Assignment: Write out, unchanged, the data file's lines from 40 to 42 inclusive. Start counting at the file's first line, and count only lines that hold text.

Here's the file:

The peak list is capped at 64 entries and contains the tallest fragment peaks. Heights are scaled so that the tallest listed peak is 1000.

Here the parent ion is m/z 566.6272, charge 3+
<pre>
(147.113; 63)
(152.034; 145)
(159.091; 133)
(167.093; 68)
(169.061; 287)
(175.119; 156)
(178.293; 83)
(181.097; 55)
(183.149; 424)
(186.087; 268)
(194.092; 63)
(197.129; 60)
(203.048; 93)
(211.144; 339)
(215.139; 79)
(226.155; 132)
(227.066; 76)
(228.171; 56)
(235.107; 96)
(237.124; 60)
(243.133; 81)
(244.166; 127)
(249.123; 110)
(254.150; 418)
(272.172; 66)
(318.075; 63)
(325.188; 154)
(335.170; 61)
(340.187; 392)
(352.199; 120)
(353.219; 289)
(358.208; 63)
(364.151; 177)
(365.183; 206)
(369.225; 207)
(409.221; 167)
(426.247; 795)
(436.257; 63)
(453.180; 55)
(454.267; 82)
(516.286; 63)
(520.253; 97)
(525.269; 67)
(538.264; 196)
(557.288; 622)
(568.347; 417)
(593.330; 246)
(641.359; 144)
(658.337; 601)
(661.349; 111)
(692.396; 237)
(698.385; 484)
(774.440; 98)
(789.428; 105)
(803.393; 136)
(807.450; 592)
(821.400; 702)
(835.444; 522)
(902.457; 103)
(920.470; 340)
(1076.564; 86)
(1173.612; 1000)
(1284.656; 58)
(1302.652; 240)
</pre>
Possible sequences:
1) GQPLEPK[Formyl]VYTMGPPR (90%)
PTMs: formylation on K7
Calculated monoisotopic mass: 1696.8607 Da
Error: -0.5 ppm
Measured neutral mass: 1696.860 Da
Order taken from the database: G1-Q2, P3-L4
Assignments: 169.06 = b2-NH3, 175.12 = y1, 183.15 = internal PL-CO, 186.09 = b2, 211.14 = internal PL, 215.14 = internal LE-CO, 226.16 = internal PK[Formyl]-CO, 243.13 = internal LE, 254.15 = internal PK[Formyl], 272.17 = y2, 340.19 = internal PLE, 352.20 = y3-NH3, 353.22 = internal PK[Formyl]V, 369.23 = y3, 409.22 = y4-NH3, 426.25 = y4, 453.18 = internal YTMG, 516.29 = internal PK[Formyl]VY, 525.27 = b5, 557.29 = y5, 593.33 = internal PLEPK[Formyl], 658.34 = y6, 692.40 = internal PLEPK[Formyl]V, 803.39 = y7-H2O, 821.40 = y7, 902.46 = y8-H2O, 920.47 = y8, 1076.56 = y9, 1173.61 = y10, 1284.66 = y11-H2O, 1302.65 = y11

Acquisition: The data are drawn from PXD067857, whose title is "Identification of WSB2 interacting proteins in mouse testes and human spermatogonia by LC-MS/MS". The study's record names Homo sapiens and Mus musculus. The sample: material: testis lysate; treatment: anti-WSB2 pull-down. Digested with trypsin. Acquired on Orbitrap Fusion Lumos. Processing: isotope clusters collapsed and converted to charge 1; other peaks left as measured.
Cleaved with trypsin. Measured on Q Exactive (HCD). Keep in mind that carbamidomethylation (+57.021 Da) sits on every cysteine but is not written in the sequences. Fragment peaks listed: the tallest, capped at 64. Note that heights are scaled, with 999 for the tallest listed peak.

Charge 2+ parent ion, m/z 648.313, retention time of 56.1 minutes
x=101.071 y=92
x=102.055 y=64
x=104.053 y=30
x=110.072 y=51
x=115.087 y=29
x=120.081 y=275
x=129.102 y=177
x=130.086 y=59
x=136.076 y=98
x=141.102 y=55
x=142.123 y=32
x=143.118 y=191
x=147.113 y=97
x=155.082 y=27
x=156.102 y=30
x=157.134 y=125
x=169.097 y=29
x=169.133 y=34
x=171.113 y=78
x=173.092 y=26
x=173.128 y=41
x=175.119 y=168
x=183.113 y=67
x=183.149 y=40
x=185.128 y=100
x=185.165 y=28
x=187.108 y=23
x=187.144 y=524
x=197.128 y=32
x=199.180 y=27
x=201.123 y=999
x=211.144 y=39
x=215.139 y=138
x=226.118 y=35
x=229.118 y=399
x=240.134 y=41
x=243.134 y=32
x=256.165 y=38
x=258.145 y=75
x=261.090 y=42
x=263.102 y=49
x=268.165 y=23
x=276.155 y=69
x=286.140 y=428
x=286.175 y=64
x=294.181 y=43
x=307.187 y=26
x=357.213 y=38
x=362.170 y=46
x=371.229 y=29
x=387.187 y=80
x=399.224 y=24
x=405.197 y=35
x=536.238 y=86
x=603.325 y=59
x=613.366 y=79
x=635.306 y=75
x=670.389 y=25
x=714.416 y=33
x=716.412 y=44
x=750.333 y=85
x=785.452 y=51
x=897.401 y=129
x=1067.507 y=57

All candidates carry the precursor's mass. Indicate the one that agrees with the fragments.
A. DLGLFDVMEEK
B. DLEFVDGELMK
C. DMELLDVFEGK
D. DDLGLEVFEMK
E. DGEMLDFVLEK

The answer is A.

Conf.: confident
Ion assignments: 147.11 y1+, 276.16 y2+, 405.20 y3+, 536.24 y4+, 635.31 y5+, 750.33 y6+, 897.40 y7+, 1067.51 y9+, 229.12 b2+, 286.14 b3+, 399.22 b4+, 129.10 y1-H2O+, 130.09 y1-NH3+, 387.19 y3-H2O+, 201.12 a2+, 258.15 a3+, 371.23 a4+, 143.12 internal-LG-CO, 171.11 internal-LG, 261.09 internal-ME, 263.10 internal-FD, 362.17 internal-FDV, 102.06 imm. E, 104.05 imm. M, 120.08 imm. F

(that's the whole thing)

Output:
(426.247; 795)
(436.257; 63)
(453.180; 55)